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A former Canaan officer asks N.H. Supreme Court to block the release of an internal investigation

Photo of the NH Supreme Court building
The New Hampshire Supreme Court will rule on if an investigation into Provenza's conduct will be released to the public.

Justices on the New Hampshire Supreme Court are considering whether the release of an independent report into a police officer’s alleged use of excessive force during a traffic stop in 2017 would violate the officer’s privacy rights, or shed important light for the public on the handling of internal law enforcement investigations.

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The Valley News, represented by the ACLU of New Hampshire, sued for the release of the investigation into Officer Samuel Provenza, who worked in the Town of Canaan from 2014 to 2019. Provenza’s arrest of Crystal Eastman following a traffic stop resulted in a physical confrontation, and the subsequent investigation by an independent contractor paid for by the town.

During oral arguments before the court on Wednesday, a lawyer for Provenza said that the report concluded the allegations against Provenza were unfounded, and therefore should be shielded from public view to protect his privacy.

Unsustained findings, attorney John Krupski said, are “issues that have no merit. And therefore, what you are doing is rewarding or allowing and incentivizing people to make complaints which are not valid or true” if you order its release, he told the justices.

The newspaper, however, argued that the public has the right to inspect the report, and make sure it is “comprehensive and accurate,” Henry Klementowicz, an attorney with the ACLU, told the court.

“What we are talking about are actions taken by a governmental officer in his official capacity while on the clock working for the taxpayer,” he said. “We are not asking for medical records or counseling records, a home address or personal phone number. These are actions by the government taken on behalf of the public.”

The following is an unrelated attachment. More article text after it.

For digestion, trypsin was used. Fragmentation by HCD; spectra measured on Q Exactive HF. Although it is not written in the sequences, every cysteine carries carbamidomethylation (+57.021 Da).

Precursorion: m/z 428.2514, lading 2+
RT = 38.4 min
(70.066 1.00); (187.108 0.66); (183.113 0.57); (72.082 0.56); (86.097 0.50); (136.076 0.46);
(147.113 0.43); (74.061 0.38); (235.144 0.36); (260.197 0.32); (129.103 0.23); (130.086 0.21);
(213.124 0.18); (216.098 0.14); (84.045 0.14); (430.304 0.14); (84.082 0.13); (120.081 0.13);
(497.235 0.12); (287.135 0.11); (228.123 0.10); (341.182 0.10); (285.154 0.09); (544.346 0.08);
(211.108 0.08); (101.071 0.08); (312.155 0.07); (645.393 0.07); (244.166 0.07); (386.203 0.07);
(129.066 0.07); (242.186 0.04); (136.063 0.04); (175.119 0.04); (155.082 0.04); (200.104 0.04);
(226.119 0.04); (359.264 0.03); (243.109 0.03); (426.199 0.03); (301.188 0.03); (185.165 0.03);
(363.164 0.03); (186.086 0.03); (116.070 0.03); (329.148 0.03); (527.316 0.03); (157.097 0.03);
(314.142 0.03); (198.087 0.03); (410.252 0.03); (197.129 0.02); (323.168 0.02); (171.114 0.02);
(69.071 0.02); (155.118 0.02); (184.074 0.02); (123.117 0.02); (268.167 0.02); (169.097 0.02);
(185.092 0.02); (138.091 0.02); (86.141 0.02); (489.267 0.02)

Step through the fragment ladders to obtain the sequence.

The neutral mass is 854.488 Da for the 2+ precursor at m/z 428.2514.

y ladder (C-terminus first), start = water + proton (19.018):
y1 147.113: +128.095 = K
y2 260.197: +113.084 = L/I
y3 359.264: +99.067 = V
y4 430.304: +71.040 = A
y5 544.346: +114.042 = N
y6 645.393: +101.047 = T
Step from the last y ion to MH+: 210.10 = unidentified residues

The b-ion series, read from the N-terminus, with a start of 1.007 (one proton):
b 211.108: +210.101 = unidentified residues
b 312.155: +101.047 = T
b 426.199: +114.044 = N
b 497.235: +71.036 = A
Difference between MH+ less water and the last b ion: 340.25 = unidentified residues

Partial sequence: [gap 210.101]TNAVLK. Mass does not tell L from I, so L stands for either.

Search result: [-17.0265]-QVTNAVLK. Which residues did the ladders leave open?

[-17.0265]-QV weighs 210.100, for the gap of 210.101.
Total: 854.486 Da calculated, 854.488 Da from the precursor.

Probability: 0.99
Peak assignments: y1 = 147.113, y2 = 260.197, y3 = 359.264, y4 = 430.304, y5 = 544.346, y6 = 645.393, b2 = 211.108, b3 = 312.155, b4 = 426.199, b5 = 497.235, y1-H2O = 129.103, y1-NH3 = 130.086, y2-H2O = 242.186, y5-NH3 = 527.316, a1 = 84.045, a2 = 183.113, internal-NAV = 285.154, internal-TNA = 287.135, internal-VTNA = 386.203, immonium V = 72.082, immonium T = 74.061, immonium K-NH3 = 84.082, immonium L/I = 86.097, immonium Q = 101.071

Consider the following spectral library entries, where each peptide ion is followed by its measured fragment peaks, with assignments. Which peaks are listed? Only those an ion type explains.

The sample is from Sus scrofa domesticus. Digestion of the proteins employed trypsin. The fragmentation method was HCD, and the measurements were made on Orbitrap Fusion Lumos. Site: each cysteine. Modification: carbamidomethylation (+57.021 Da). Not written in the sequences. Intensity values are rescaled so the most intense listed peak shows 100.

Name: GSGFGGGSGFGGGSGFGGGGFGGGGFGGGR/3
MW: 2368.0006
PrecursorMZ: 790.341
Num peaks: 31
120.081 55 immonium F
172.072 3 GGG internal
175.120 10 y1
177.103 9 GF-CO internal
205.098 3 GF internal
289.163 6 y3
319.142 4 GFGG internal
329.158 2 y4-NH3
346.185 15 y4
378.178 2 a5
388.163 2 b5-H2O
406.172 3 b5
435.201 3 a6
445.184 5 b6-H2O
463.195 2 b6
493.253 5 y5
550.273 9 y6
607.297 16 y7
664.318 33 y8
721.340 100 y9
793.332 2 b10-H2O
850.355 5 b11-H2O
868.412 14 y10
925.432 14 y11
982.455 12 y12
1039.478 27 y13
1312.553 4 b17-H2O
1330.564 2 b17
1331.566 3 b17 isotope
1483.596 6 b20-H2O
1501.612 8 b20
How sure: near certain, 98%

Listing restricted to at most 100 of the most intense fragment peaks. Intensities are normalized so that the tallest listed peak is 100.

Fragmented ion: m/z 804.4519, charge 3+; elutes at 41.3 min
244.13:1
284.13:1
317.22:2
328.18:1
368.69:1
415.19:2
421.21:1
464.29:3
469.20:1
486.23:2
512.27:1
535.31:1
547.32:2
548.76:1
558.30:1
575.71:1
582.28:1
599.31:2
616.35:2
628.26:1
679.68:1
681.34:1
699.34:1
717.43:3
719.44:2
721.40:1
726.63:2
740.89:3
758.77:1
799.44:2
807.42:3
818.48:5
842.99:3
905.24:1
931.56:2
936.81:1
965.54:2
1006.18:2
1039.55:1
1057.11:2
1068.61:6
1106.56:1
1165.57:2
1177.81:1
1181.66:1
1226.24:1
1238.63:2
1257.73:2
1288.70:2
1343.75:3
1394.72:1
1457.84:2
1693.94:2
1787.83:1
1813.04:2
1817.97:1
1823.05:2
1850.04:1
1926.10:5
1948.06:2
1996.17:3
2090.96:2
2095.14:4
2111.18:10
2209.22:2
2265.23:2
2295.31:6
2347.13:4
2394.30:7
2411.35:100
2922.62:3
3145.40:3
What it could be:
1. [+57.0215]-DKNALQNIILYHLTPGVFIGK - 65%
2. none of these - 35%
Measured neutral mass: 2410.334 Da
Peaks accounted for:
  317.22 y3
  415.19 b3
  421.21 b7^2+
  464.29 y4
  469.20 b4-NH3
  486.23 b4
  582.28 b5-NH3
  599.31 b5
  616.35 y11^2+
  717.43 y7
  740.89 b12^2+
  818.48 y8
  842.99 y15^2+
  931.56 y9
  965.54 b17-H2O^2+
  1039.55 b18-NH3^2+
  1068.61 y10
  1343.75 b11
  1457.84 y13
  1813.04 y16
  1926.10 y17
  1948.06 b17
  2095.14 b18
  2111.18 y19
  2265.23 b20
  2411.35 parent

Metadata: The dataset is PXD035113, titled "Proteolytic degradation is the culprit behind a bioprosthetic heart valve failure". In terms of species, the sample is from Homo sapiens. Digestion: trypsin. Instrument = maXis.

In 2017, Provenza pulled over Eastman after receiving a report that she was following a school bus as it dropped off children. Eastman’s daughter was on the bus, and she told the officer she had concerns about the driver’s speed.

According to his legal filing, Provenza said Eastman grabbed her license out of his hand, prompting a physical altercation during which Eastman alleges she was pulled from the car by her hair, and that Provenza struck her leg, resulting in a torn anterior cruciate ligament in her knee that would require surgery.

Canaan police cruisers are equipped with cameras, but Provenza failed to turn the recording system on during the traffic stop.

Eastman was found guilty of disobeying an officer, and not guilty on charges she resisted arrest.

The Town of Canaan hired Municipal Resources Inc. to conduct a review of Provenza’s actions after Eastman filed a complaint. The Valley News filed a Right to Know request to obtain a copy of the report, which the Town originally denied, citing the state’s long-standing exemption to disclosure laws for certain personnel documents.

But in 2020, the N.H. Supreme Court handed down a series of major rulings in unrelated cases that effectively ended the automatic exemption of personnel documents from the Right to Know law, prompting the Valley News to again request the report into Provenza’s actions.

Under the new precedent set by the Supreme Court, judges are to perform a “balancing test” to determine if releasing any records would be in the public’s interest, or if releasing the materials would be too great an infringement on the government employee’s privacy interests.

After a lower court judge performed the balancing test and ruled that releasing the report was in the public’s interest, Provenza appealed.

Along with filing a complaint with the Canaan Police, Eastman also sued Provenza and the town in federal court for damages stemming from the incident. That civil case is scheduled for trial in 2022.

Provenza is currently a New Hampshire State Trooper.

Todd started as a news correspondent with NHPR in 2009. He spent nearly a decade in the non-profit world, working with international development agencies and anti-poverty groups. He holds a master’s degree in public administration from Columbia University.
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